School-Community Collaboration: A Rural District’s WISH Spurs Student Health, Academics

by Steven D. Taylor

Big dreams often start small. For the Wayne County Public Schools in eastern North Carolina, those dreams started with the vision to improve adolescent health care at school. Now seven years later, we are proud to operate five full-time school-based health centers, which have contributed to a decline in teen-age pregnancies and an increase in student performance.


Early on we recognized the need to address the long-standing issue of poor accessibility to health care in a rural, economically depressed and labor-focused county. Serving roughly 19,000 students, our school system reflects a variety of student populations.

Many students do not have adequate access to health care, and 52 percent of our students qualify for free or reduced lunch. Because our mission is to serve the needs of all children, especially those that serve as obstacles to learning, we established the Wayne Initiative for School Health, or WISH.

A Joint Commitment

Turning that wish for improved access to health care for adolescents into action was a challenge for our school system, but we have shown what collaboration between public agencies and private entities can bring about.

At the time we began to dream, state statistics showed Wayne County ranked ninth among North Carolina’s 100 counties in the number of uninsured children and young adolescents identified as receiving little to no health care services.

We recognized the need and pinpointed the solution, but to make it work we knew we needed a communitywide effort. So our administrators listened to what the community identified as the biggest health needs. In a survey, parents told us basic health care, teen-age pregnancy prevention and mental health services were the most pressing. They told us it was hard for them to obtain health care and insurance for their families because of the high costs. They also said the time spent waiting to receive services, along with their inability to take leave from work, exacerbated the problem.

With this information and a generous foundation grant, the school system worked with the local hospital, a private pediatrics practice, the local departments of health, social services and mental health and the county commissioners to form what we gave the acronym WISH.

Comprehensive Services

The first two WISH centers opened in 1997 at two of our middle schools, providing services than ranged from acute/chronic health care to mental health services, health education, nutrition education, immunizations and physical examinations.

The WISH centers’ staff includes a center director, medical director and team of registered nurses. A group of health educators, mental health counselors and dieticians split their time among the schools. The centers meet state credentialing standards, which makes us the only county in the state with five approved school-based health centers.

The school district used its own funds to remodel space to accommodate each school-based health center, which consists of exam rooms, a laboratory, reception area, medical office space, a restroom and a counseling room.

The most important part about WISH is that no student in need is ever refused service for inability to pay. WISH works with the county department of social services to help eligible parents obtain health care coverage for their children. Students without such coverage are billed on a sliding fee.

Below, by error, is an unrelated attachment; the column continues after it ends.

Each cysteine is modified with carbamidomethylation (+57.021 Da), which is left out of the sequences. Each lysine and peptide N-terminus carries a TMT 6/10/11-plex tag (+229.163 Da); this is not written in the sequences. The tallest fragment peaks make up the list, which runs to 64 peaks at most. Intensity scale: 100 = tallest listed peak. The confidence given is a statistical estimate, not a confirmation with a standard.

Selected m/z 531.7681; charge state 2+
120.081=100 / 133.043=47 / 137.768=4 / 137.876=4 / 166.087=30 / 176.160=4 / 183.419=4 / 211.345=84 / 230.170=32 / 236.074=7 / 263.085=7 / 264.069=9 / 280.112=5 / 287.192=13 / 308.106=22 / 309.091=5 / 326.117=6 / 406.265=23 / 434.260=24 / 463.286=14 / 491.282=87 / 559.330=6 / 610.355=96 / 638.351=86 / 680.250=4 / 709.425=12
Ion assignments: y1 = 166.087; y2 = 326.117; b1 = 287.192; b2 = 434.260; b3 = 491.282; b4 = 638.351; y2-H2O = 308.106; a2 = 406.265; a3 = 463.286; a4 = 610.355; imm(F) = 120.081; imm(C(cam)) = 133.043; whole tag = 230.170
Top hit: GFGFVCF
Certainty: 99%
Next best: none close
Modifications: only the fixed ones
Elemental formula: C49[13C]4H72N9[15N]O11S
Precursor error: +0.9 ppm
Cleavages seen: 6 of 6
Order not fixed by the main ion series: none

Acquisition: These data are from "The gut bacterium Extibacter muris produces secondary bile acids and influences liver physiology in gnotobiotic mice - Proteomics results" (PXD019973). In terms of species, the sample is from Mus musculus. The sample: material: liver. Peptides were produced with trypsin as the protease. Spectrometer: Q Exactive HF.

We now run health centers in four middle schools, and last fall we opened a center at one of our high schools. Our vision is to add another center at the district’s other high school. This concept provides the continuity required for comprehensive school-based health care.

The nonprofit WISH centers are governed by a community board of directors that includes one member from our school board and an additional staff member.

The district handles the maintenance services. Initial funding of $495,000 came from the Robert Wood Johnson Foundation, and the centers receive continual supplemental funding from the state. The local hospital provides physicians and nurses, providing in-kind services exceeding $275,000 annually.

Academic Payoffs

The effective schools model suggests that healthy students learn and perform better. The WISH Centers achieve this. Students who do not feel well can visit the center and return to class. Our absenteeism rate has dropped 5 percent over seven years.

More than 85 percent of the students at the schools with WISH centers are enrolled in the program. That means WISH serves close to 2,000 students a year. We believe this has contributed to higher student achievement in the years since the centers opened. A study of academic performance by those students in schools with WISH centers saw scores on the state exams increase by 11 percent over the past seven years.

In addition, adolescent pregnancies have decreased 75 percent as the centers teach students about preventive health care. The health centers reach out to students who are at high risk of teen-age pregnancy to provide one-on-one counseling and a strong abstinence message that bolsters the state-mandated abstinence education students receive in health and science class. (A state law forbids schools from distributing condoms.) Local emergency room visits for basic medical services also have declined.

Through a collaborative vision that truly is tailored to the needs of the community, the Wayne County Public Schools and our community partners are helping put all students on a healthy course to learning.

Steven Taylor is superintendent of the Wayne County Public Schools, P.O. Drawer 1797, Goldsboro, NC 27533. E-mail: His school district received the 2005 Civic Star Award, co-sponsored by Sodexho School Services and AASA.